2. This mission of the Church was promoting a Christian culture in pagan lands that shared with the pagans the acknowledgement of sin and the need of the Savior.  Boniface did so by not watering down the faith and practice of the Holy Spirit in the Church for the sake of acceptance, but neither by wiping out indigenous cultures.

It is out of my second point I reflect a bit more. 

With Boniface’s request of the Abbess for a copy of the Epistles of St. Peter, written in gold, the cost of which could have been high, I can hear Judas Isacariot’s complaint to the Lord, “But this money could be used for the poor”.  Boniface knew the poor and the poor in spirit, including himself.  The Words of God are the everlasting bread to feed souls.  Boniface believed St. Peter’s Epistles were of such temporal and eternal nourishment that they deserved such hand copying in gold.  A passage such as this one:

Blessed be the God and Father of our Lord Jesus Christ! According to his great mercy, he has caused us to be born again to a living hope through the resurrection of Jesus Christ from the dead, to an inheritance that is imperishable, undefiled, and unfading, kept in heaven for you, who by God’s power are being guarded through faith for a salvation ready to be revealed in the last time. In this you rejoice, though now for a little while, if necessary, you have been grieved by various trials, so that the tested genuineness of your faith—more precious than gold that perishes though it is tested by fire—may be found to result in praise and glory and honor at the revelation of Jesus Christ. Though you have not seen him, you love him. Though you do not now see him, you believe in him and rejoice with joy that is inexpressible and filled with glory, obtaining the outcome of your faith, the salvation of your souls.”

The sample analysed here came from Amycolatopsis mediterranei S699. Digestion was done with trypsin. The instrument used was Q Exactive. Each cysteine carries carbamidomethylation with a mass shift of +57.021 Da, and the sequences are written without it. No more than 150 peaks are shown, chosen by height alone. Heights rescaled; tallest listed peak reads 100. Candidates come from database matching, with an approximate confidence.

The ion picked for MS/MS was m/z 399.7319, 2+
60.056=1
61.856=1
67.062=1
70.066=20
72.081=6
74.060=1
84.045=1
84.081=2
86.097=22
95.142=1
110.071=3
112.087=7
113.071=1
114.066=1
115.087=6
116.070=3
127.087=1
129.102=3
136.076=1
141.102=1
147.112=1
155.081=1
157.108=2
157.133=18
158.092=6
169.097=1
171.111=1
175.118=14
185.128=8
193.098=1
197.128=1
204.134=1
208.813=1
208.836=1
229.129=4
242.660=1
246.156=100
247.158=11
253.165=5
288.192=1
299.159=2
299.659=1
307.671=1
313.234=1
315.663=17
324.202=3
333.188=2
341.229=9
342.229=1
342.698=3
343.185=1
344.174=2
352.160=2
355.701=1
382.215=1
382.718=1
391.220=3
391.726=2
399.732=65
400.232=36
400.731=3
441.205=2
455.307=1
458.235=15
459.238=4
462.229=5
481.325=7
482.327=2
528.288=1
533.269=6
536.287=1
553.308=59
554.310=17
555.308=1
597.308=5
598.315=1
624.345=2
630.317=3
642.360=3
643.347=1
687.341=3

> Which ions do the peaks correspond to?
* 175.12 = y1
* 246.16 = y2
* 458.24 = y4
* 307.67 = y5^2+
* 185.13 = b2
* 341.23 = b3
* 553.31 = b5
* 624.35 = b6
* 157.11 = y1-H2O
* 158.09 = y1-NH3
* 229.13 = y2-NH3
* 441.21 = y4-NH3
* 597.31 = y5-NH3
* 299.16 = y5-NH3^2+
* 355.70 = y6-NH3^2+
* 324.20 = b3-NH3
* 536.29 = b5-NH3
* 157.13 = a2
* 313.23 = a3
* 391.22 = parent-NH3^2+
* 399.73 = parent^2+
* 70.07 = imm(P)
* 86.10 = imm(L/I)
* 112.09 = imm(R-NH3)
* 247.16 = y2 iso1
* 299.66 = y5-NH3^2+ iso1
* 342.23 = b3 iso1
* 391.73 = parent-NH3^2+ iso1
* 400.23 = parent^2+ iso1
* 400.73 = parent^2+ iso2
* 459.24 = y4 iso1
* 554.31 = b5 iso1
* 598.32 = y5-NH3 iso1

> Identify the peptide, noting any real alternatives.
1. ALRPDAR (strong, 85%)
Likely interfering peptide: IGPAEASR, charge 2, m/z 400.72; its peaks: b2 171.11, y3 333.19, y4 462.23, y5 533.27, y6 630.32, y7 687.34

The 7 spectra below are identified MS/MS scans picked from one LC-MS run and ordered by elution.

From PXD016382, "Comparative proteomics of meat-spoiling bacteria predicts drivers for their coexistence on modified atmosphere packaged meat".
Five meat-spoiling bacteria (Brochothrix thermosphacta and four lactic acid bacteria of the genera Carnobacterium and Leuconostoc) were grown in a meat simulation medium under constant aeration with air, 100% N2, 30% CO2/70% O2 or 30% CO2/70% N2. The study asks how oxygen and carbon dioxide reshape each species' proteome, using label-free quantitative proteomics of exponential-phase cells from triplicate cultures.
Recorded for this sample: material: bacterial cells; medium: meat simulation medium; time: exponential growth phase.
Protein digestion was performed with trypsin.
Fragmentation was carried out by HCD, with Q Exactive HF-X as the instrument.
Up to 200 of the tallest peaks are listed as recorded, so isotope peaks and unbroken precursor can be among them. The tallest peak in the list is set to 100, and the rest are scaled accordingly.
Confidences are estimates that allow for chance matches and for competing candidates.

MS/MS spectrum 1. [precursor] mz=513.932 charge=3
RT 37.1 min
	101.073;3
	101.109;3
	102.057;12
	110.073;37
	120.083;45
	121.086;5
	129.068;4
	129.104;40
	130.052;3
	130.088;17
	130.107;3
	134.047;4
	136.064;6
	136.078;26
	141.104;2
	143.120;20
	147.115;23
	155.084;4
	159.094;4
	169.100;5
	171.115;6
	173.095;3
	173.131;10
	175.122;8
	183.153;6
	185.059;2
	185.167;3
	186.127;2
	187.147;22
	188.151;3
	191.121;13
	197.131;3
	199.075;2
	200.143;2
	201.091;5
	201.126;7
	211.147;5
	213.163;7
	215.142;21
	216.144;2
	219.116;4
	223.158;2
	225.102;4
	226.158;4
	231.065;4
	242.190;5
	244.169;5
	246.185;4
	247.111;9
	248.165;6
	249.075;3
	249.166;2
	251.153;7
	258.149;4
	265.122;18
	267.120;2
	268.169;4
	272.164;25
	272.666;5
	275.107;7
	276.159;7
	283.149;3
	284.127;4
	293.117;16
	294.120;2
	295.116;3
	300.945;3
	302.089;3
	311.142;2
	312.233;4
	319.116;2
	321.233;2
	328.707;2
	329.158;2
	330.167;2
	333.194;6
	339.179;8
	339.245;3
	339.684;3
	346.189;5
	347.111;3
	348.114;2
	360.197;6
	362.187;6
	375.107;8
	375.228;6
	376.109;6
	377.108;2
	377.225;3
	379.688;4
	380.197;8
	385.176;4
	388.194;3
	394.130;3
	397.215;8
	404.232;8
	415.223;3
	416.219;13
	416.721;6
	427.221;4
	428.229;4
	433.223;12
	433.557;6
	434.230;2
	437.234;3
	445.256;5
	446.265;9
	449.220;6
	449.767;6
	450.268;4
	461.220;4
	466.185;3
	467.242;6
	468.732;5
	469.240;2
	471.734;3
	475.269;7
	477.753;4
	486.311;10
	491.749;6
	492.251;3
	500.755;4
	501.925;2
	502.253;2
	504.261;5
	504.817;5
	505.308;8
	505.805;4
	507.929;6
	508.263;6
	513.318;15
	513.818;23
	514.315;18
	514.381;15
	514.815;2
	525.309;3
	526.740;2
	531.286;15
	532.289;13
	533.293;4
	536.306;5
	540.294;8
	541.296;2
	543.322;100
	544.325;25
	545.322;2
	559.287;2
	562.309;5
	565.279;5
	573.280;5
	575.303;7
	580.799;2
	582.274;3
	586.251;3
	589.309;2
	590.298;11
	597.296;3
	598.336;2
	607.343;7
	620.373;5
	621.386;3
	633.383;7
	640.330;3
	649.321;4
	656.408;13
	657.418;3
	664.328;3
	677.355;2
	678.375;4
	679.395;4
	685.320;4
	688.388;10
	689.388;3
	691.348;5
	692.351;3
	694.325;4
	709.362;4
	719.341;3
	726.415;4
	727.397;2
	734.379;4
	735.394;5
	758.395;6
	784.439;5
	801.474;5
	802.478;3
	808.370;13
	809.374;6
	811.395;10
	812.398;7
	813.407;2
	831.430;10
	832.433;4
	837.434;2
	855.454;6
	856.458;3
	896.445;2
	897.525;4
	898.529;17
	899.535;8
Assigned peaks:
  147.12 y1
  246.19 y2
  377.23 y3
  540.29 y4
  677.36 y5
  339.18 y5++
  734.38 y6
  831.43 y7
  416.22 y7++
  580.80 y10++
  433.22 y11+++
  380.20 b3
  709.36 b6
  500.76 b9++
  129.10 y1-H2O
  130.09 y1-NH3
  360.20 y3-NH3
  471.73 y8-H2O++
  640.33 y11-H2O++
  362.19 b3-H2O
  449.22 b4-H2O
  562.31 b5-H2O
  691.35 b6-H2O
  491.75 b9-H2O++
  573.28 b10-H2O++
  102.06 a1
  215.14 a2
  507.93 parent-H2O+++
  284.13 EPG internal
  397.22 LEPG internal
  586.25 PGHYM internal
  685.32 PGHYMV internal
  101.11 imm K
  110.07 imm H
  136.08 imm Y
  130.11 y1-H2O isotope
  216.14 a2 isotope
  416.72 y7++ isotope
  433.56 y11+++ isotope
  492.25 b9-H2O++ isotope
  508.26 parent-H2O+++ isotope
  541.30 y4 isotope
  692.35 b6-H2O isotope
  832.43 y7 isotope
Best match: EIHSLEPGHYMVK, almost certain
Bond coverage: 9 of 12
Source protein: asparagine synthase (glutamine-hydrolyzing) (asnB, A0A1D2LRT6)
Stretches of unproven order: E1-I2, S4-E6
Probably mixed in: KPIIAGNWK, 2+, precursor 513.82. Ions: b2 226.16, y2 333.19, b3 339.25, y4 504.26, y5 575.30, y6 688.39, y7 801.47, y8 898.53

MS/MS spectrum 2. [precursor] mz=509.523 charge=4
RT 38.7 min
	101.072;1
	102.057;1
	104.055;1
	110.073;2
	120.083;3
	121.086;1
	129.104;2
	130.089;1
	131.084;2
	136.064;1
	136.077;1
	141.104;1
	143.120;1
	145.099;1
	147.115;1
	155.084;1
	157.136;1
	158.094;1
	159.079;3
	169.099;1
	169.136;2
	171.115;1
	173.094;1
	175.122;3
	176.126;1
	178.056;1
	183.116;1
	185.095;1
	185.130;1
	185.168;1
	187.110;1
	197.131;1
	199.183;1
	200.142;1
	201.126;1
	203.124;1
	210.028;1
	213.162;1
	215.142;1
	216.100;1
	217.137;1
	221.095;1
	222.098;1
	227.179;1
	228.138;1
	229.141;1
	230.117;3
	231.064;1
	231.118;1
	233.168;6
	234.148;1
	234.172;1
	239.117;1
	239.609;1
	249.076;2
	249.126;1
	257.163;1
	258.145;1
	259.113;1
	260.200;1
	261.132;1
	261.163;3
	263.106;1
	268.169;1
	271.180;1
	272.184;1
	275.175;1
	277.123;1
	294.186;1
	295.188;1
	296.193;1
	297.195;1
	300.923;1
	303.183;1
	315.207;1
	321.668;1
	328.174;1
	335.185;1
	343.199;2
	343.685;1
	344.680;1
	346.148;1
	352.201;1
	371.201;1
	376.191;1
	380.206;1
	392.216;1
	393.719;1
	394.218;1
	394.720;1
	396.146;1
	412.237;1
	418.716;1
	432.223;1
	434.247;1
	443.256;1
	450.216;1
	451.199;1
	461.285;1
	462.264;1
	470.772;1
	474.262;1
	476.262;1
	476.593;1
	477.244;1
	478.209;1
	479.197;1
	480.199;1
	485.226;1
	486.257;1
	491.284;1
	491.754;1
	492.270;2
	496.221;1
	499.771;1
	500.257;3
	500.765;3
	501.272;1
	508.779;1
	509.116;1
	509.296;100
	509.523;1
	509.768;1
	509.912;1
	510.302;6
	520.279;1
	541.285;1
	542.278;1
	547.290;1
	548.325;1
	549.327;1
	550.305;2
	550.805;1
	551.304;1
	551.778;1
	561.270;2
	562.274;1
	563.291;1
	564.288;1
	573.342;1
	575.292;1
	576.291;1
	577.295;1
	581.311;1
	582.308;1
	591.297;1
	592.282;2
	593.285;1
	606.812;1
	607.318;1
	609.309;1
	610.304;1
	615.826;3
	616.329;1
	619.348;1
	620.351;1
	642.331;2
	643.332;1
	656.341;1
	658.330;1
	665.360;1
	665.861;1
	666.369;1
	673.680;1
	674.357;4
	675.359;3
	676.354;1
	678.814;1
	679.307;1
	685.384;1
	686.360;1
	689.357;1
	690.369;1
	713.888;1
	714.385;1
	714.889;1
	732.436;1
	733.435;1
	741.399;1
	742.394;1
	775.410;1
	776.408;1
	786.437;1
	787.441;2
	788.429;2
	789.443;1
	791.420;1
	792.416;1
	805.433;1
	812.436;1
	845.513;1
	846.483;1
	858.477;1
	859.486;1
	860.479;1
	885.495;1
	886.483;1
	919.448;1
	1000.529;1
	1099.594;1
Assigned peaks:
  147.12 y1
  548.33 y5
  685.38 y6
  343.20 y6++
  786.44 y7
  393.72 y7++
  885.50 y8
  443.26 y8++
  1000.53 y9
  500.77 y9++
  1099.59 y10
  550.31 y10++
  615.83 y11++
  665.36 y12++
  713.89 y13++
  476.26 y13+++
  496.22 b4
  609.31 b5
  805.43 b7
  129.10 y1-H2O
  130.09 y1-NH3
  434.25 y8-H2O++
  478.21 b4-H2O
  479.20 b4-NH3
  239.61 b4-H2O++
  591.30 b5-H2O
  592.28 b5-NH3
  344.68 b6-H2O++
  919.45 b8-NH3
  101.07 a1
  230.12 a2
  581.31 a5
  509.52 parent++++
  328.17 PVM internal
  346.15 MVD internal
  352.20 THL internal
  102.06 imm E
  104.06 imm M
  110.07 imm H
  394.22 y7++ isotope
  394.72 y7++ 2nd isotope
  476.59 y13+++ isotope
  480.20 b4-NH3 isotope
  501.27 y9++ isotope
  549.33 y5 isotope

(1 Peter 1)

The more-precious-than-gold faith of so many is the result of the more-precious-than-gold Word of God made flesh.  Further, the Apostle is thanking the Lord, the blessed and holy Trinity, for the receivers of his epistle that together (!)the Lord, “…has caused us to be born again to a living hope through the resurrection of Jesus Christ from the dead”, that is, Holy Baptism.  Boniface was in the same situation as his master, St. Peter the Apostle.  The impression of a book of Bible in gold letters would certainly impress “the carnally minded” to whom Boniface preached the “honor and reverence for the Sacred Scriptures”.

Today, in this “carnally minded” world in the rise of neo-paganism, reminders of the stronger than gold-durability of Scriptures is needed.  In the fire at the Cathedral of Notre Dame, we were reminded that in Notre Dame, there was the sublime beauty of Jesus Christ.  The stones themselves cried out but only because the preaching of the Gospel was there and the administration of the Sacraments, not the transitory teachings of men.  Boniface and his brothers and sisters preached and lived the Word at great cost in money and to themselves, and in Boniface’s life, martyrdom. Can we do no less in these dark days?

(Read more about Boniface here)

[i] The Letters of Saint Boniface, translated by Ephraim Emerton; Columbia University Press; pages 42-43